Ellen Agler is the CEO of the END Fund, working to see an end of the suffering caused by five neglected tropical diseases (NTDs) affecting 1.7 billion people.
The END Fund has supported local partners across more than 30 countries to deliver over 700 million NTD treatments to hundreds of millions of people since its founding in 2012.
Here, she writes for Global Citizen on why the impact of UK aid cuts will harm the global effort to tackle NTDs, and why spending to eliminate NTDs must be protected.
Since the dawn of medicine, the UK has been a pioneer and world leader in preventative medicines like vaccines, antibiotics, and neglected tropical disease (NTD) treatments.
It started with Lady Mary Wortley Montagu's introduction to deliberately inoculating people with a mild case of disease in the 18th century, and was followed decades later by Edward Jenner's creation of the first smallpox vaccine.
Meanwhile, the field of tropical medicine was created by Scottish parasitologist Sir Patrick Manson in the 19th century. Manson discovered that an insect, like a mosquito, can serve as an intermediate host for a developing parasite, radically advancing the knowledge of tropical diseases including malaria, and NTDs like lymphatic filariasis, schistosomiasis, leprosy, and loa loa.
The recent reduction to the UK’s foreign aid budget forces some difficult decisions that could jeopardize this illustrious history. My hope is that one of those decisions is to honor the legacy of the UK’s historic commitment to NTDs. A cut to NTD program funding would be a setback for millions of people around the world, at a time when the possibility of seeing an end to these diseases is so tangible.
Britain's UK aid budget, dedicated to ending extreme poverty and its root causes around the world, shrunk in line as the economy slowed last year. Its spending is protected by law at 0.7% of gross national income (GNI), meaning that when the UK earns less, it automatically spends less on international development.
But in November 2020, billions more was taken out of it. The UK government announced that spending would be temporarily reduced to 0.5% of GNI, which experts predict could potentially account for 105,000 lives lost that would otherwise have been saved — for example, through less inoculations against the world’s deadliest preventable diseases.
The aid cuts will have far-ranging consequences for the world’s poorest people, across education, gender equality, health care, and much more. And on an issue like NTDs, it flies in the face of a long, proud history of progress.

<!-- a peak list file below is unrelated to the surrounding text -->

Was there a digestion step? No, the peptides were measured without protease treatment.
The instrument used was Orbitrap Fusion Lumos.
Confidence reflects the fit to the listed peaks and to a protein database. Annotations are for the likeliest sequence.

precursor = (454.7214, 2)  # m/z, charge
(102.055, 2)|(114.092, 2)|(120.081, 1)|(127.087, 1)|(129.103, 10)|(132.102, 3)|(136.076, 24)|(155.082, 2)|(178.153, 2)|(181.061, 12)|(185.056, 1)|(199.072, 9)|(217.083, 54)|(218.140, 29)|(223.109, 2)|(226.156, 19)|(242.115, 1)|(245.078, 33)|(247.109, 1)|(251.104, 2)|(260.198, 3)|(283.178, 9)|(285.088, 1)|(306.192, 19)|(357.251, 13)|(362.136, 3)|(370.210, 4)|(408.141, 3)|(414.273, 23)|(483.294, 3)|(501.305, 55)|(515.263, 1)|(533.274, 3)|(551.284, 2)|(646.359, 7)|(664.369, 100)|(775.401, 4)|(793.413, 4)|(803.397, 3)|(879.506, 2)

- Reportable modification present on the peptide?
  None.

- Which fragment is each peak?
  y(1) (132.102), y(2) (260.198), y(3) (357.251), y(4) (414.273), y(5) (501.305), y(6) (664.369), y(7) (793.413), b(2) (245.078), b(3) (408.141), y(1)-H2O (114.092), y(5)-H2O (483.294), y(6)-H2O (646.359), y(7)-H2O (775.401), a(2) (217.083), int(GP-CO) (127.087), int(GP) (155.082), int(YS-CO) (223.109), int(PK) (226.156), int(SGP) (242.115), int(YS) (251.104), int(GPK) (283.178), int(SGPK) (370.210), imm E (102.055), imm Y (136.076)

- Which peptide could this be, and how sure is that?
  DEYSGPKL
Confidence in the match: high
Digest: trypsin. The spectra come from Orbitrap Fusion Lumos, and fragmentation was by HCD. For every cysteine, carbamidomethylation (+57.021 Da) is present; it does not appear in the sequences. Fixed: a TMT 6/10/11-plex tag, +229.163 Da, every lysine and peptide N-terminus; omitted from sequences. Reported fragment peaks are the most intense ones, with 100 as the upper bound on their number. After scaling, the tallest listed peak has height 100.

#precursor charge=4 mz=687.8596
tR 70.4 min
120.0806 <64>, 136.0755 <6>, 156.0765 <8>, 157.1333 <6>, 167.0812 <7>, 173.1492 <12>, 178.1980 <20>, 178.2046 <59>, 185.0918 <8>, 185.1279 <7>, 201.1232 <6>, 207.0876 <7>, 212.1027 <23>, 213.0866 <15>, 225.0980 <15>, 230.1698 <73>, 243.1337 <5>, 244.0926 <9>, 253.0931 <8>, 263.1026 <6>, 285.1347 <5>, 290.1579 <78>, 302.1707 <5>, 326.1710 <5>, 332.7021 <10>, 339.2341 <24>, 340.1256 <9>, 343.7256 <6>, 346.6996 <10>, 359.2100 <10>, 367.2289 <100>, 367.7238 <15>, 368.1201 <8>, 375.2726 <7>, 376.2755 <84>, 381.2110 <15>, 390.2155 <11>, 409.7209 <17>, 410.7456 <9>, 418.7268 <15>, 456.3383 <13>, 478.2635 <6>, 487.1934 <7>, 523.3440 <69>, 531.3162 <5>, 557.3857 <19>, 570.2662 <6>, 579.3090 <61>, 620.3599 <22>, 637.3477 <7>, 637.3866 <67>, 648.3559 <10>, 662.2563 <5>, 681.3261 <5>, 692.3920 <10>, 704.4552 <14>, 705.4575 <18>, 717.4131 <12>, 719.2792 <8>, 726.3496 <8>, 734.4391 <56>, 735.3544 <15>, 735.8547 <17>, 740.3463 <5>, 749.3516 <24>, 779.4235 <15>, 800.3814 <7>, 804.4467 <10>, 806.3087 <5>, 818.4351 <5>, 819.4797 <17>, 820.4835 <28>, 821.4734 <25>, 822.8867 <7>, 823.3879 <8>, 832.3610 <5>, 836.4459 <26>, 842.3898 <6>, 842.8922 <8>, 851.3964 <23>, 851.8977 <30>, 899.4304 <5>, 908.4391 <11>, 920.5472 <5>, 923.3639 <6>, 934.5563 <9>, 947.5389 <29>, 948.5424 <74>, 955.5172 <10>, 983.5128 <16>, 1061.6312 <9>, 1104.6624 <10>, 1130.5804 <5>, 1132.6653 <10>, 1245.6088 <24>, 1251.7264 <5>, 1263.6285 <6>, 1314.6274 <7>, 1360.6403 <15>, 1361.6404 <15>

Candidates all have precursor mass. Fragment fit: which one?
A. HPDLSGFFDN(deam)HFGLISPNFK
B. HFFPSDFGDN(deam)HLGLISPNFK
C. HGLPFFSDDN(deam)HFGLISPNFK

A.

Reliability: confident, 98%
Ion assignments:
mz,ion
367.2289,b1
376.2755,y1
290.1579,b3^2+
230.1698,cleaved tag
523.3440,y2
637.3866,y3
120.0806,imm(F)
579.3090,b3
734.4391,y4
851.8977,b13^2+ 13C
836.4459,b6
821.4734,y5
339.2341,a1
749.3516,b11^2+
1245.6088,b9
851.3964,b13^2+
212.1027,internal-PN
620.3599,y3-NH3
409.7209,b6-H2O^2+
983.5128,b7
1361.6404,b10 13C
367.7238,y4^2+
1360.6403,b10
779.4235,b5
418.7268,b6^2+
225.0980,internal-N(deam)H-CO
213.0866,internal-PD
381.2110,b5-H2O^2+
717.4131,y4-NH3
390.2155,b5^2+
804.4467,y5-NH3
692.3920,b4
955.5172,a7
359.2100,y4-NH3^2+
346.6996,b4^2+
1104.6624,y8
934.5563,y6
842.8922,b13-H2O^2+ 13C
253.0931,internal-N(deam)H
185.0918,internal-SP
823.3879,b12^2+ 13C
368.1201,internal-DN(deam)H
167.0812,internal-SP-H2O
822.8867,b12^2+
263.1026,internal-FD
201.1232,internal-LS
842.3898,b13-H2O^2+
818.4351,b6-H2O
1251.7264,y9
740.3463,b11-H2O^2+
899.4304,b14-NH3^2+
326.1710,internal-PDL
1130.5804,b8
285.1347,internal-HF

NTDs are a group of diseases that sometimes kill people, but more often destroy their quality of life through malnutrition, disfigurement, blindness, and other severe ailments. These diseases affect 1.7 billion people worldwide, most of whom live in areas with limited resources such as poor access to clean water and sanitation.
Infected children often cannot attend school, and adults struggle to work, affecting earning potential. As the CEO of the END Fund, a philanthropic organization focused on ending the five most prevalent NTDs, I can say with certainty that NTDs perpetuate a cycle of poverty, sickness, and suffering; they rob millions of men, women, and children of the opportunity to reach their full potential.
In the past 40 years — and at an accelerating pace — more progress has been made against NTDs than any other time in human history and leadership from the UK has been at the heart of this progress.
This surge is the result of several factors, including effective drugs (donated by pharmaceutical companies) and the work of organizations to distribute these drugs and help implement disease interventions. The number of people at risk of NTDs has been reduced by 600 million people in the last decade alone, and 42 countries have eliminated at least one NTD.
We are so close to seeing a world free of the burden caused by NTDs. The new World Health Organization (WHO) 2030 NTD Roadmap ratified last November charts an ambitious path to NTD elimination over the next decade. A reduction in aid would jeopardize progress when the finish line is just on the horizon.
Currently the UK’s foreign aid commitment for NTDs is about £220 million to 2022, a mere 0.6% of the aid budget per annum. On the granular level, the cost to treat or prevent the five most prevalent NTDs is less than 50p per person per year, on average. Each pound invested in NTD treatment in endemic countries yields between £19 and £30 worth of economic benefit, which unlocks the door to health and future prosperity.
A recent study by the Economist Intelligence Unit (EIU) found that meeting parasitic worm infection elimination targets for four African countries (Ethiopia, Rwanda, Zimbabwe, and Kenya) would yield £3.7 billion in productivity gains by 2040. The UK’s ability to strengthen the local economy of so many nations is one of the major reasons why the commitment to NTDs should not be reduced. The recent emphasis on initiatives such as trade between the UK and Africa trade will yield greater benefit if the global economy is strengthened.
Owing to the UK’s long tradition of altruism, contributions to this field have never slackened. It is, therefore, critical that British leadership stays the course in this movement to end NTDs over the coming decade. A funding reduction would be a devastating chapter in the UK’s proud history as a global leader that has been a bedrock of funding, a font of knowledge, and a reliable source of action.
Even in a world wracked by COVID-19, to divert funds from NTDs will be to lose critical progress and relinquish leadership status. It will bring a premature conclusion to what is due to seal the great British success story of ending NTDs in this decade.